Linh Cinder, Scarlet Benoit, Wolf, and Carswell Thorne are traveling together on Carswell’s stolen ship, trying to evade the Eastern Commonwealth and Queen Levana’s troops. They also plan to overthrow Levana and prevent her army from invading Earth. Cinder and the gang are watched and aided by Cress, the prisoner of Sybil, thaumaturge to Queen Levana. She lives in a satellite orbiting earth and has been helping Cinder and the gang hide from the other lunars (especially the Queen). Cinder and the rest decide to rescue Cress but things don’t exactly go as planned. Kai in order to save his people from more deaths and destruction has reluctantly agreed to marry Levana, even though he loathes the woman. As Cinder becomes more aware of her role as Princess and how best to serve the lunar people, a daring plan forms to save Kai from marriage to Levana and stop the queen. Will they be able to succeed? To find out, read this exciting third volume in The Lunar Chronicles series. 5 stars. 

This book was a twist on the Rapunzel story, the difference being Rapunzel is a teenage girl who has been trapped in a satellite (I can’t even imagine how stir crazy she would get). She has been trapped for the past ten years by a lunar thaumaturge and forced to help Queen  Levana in all her nefarious plots against the Earthans. Cress has been saved from insanity by being able to access the Net, becoming a master hacker, and even creating a companion. Even though Cress’s character was a little sad, I thought she was a fun and spunky to the existing group of main characters. 

Rebecca Soler did a fabulous job with the narration again, especially as there are so many different nationalities in the cast of characters. I can’t believe that the author tried to kill off three main characters in the first three CDs! It made the beginning of the book super exciting and hard to stop listening to. Then there was the torture, which thankfully wasn’t as graphic as say Elizabeth Wein’s Code Name Verity (which I loved but was a bit hard to read at times). My biggest complaint with the book is the length. Thirteen disks is pretty long for a teen novel and the story was dragging a bit in the middle. It felt like the author was trying to cram too much story into one book. That being said, it was definitely action-packed and kept you on the edge of your seat and wanting to hear what happened next.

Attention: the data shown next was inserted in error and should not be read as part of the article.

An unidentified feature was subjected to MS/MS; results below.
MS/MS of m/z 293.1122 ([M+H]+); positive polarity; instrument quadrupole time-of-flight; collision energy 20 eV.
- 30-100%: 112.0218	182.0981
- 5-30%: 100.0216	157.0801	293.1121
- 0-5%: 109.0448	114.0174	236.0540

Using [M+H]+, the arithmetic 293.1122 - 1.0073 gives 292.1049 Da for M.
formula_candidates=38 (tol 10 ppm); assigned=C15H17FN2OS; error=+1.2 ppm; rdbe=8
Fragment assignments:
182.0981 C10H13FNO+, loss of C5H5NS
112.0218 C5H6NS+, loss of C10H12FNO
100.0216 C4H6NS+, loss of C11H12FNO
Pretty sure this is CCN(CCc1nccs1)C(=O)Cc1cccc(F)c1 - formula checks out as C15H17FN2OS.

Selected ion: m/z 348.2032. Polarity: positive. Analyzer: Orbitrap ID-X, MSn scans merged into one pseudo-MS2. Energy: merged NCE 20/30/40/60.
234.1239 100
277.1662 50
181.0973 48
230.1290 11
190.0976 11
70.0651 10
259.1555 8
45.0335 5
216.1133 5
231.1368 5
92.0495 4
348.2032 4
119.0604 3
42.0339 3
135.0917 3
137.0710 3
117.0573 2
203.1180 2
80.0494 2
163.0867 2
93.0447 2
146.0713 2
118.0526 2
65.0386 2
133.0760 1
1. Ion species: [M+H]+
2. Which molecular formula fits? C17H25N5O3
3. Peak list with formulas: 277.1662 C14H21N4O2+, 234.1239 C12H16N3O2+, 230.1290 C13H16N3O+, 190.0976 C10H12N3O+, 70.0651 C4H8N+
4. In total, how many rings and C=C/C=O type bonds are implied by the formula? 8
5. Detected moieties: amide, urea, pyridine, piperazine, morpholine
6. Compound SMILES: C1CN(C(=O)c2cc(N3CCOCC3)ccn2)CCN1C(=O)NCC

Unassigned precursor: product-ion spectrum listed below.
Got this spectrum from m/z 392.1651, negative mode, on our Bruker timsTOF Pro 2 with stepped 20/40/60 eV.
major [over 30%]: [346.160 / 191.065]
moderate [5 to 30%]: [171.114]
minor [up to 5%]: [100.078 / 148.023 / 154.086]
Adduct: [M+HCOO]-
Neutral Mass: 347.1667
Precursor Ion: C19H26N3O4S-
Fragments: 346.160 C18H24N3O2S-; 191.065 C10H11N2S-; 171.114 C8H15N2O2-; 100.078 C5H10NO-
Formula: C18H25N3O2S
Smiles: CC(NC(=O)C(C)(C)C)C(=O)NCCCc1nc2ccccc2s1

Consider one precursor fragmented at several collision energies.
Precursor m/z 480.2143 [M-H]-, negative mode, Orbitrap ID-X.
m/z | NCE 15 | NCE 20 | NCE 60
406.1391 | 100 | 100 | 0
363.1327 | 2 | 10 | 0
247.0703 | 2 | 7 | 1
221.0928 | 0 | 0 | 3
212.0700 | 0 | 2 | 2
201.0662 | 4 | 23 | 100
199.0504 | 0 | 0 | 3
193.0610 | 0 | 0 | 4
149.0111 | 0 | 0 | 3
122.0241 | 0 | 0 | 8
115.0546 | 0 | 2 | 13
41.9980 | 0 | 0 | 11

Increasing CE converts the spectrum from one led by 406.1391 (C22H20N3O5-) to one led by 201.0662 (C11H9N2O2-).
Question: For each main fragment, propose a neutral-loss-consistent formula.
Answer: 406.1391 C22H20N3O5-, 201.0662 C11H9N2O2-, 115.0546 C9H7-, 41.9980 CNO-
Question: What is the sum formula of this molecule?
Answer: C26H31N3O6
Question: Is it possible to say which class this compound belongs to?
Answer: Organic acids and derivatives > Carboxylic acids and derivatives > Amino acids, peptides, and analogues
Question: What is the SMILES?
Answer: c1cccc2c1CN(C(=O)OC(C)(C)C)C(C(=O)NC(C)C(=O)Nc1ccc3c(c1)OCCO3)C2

This book was great for further character development. I really got to like Cress. She was so unused to being around anyone and to have been thrust into the situation she was so quickly and be able to adapt despite all the crazy stuff that kept happening really made me admire her. I loved the blossoming romance between Cress and Thorne, it was literally squeal-worthy! I liked Wolf as a teacher trying to help Cinder control her mind-commanding powers. He stayed mostly dark and broody the whole book, mostly because he was unconscious for a good part of it, but I loved it when he admitted to Cress that Scarlet “was his alpha, like the brightest star in a constellation.” I also loved that Kai was thinking about Cinder and secretly glad that she has evaded capture for so long, and was given some hope (despite the future prospect of being married to the evil Queen Levana) because of his thinking that Cinder was looking for Princess Selene.  And when Kai and Cinder finally got together, was awkward and fantastic (i.e. totally brilliant).